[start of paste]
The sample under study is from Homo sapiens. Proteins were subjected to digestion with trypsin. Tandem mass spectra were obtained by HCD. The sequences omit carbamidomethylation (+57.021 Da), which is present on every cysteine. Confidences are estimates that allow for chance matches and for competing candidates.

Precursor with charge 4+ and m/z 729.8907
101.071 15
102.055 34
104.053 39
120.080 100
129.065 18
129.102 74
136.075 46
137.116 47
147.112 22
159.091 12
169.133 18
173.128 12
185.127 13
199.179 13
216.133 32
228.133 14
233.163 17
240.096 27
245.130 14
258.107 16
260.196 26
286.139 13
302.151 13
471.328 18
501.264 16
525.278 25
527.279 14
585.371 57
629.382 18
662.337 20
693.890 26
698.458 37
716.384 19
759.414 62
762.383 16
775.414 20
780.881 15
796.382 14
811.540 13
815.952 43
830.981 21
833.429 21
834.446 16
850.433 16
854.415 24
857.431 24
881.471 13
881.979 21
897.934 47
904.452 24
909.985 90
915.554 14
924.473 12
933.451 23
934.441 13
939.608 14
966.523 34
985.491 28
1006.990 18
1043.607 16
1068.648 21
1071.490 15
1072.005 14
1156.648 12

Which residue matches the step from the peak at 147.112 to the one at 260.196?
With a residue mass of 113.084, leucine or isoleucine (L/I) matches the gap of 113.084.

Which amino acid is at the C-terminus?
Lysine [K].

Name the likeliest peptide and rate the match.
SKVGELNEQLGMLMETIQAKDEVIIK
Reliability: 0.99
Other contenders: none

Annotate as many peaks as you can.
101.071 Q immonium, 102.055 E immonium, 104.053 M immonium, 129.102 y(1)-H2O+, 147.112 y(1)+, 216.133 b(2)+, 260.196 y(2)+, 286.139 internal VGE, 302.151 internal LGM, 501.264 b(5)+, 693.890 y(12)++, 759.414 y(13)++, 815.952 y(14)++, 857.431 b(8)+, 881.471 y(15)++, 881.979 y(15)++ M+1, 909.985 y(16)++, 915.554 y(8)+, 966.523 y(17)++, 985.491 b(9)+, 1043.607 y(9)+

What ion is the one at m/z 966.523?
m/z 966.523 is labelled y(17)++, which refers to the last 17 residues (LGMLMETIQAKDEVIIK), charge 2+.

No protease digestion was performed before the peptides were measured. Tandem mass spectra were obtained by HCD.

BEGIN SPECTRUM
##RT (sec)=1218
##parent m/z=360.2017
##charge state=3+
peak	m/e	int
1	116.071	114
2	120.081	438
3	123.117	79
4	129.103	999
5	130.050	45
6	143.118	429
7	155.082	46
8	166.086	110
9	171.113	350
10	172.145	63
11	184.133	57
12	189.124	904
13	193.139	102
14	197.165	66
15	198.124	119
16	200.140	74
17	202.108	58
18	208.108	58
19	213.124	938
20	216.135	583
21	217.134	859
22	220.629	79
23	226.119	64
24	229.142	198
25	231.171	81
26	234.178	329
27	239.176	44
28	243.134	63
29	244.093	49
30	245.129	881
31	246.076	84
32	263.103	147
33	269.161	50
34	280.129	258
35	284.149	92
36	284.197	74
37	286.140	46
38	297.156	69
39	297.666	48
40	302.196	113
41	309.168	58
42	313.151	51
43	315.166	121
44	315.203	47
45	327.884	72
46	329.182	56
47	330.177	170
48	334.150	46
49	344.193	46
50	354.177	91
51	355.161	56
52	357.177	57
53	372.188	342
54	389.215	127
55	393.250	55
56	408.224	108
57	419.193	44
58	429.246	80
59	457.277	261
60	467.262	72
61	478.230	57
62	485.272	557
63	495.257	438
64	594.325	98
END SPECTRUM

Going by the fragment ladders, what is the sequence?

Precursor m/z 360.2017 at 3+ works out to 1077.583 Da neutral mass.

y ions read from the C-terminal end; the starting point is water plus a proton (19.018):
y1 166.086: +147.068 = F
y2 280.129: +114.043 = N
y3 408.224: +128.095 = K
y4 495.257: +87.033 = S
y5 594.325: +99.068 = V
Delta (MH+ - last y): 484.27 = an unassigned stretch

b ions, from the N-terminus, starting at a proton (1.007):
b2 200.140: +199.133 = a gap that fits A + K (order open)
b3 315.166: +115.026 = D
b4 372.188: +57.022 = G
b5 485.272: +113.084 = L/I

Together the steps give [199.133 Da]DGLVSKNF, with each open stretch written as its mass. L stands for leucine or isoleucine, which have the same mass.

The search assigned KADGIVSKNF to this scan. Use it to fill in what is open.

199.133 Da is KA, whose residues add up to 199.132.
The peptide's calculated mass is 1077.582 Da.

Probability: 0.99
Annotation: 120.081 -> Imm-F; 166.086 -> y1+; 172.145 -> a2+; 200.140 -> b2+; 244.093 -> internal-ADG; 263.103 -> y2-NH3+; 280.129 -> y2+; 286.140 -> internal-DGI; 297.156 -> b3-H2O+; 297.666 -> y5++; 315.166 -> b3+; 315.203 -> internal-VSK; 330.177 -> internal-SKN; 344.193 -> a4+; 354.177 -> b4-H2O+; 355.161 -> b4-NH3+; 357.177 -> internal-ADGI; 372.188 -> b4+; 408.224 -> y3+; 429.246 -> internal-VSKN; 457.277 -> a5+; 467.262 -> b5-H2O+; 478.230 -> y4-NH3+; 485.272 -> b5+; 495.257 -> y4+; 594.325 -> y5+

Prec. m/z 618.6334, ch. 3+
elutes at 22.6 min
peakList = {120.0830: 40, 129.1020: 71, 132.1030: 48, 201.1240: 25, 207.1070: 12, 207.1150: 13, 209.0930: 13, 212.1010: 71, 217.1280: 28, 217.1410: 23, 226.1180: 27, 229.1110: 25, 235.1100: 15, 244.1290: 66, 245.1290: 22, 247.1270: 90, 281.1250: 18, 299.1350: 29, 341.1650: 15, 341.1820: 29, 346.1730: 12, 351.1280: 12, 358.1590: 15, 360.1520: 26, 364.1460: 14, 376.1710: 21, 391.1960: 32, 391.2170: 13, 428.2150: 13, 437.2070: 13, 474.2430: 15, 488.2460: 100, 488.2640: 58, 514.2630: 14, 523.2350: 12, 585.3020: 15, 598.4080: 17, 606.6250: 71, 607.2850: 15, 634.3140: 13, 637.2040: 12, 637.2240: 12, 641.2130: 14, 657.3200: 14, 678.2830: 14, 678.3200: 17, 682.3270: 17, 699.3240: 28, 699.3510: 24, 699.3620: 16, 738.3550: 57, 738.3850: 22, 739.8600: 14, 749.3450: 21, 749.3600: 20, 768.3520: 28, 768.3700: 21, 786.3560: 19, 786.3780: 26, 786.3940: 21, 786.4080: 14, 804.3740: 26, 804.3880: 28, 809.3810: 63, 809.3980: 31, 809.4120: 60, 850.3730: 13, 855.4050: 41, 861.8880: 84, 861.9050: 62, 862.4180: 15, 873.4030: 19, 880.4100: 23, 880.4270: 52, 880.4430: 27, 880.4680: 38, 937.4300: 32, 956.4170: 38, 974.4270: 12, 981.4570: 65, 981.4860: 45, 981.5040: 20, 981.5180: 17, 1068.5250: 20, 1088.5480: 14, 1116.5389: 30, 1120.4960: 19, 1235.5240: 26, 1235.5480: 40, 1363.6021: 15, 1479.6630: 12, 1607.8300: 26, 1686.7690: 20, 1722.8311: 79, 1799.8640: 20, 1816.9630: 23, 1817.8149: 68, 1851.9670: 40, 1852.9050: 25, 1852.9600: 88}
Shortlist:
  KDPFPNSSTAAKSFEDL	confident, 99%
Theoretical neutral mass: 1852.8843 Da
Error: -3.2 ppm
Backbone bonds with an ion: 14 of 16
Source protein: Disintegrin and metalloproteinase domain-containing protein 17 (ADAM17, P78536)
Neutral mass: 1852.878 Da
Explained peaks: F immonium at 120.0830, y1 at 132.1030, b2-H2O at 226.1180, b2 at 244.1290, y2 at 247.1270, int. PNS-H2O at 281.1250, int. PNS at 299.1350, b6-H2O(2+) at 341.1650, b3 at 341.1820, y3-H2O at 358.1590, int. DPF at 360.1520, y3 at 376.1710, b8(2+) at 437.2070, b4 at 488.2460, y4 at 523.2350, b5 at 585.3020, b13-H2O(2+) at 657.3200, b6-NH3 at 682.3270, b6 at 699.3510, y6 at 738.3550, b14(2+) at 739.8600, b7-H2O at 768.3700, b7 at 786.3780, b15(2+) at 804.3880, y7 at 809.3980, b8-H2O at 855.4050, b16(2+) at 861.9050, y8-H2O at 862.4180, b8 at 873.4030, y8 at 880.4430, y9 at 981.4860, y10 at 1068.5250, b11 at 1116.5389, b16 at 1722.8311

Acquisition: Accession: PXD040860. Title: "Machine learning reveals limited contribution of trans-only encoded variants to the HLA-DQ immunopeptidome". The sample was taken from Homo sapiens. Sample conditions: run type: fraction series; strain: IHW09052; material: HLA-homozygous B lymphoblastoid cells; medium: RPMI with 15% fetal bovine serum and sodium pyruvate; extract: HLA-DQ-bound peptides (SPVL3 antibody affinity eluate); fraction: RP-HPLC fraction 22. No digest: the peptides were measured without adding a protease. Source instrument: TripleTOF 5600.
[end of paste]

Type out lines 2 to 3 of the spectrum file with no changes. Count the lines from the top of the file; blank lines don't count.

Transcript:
Precursor with charge 4+ and m/z 729.8907
101.071 15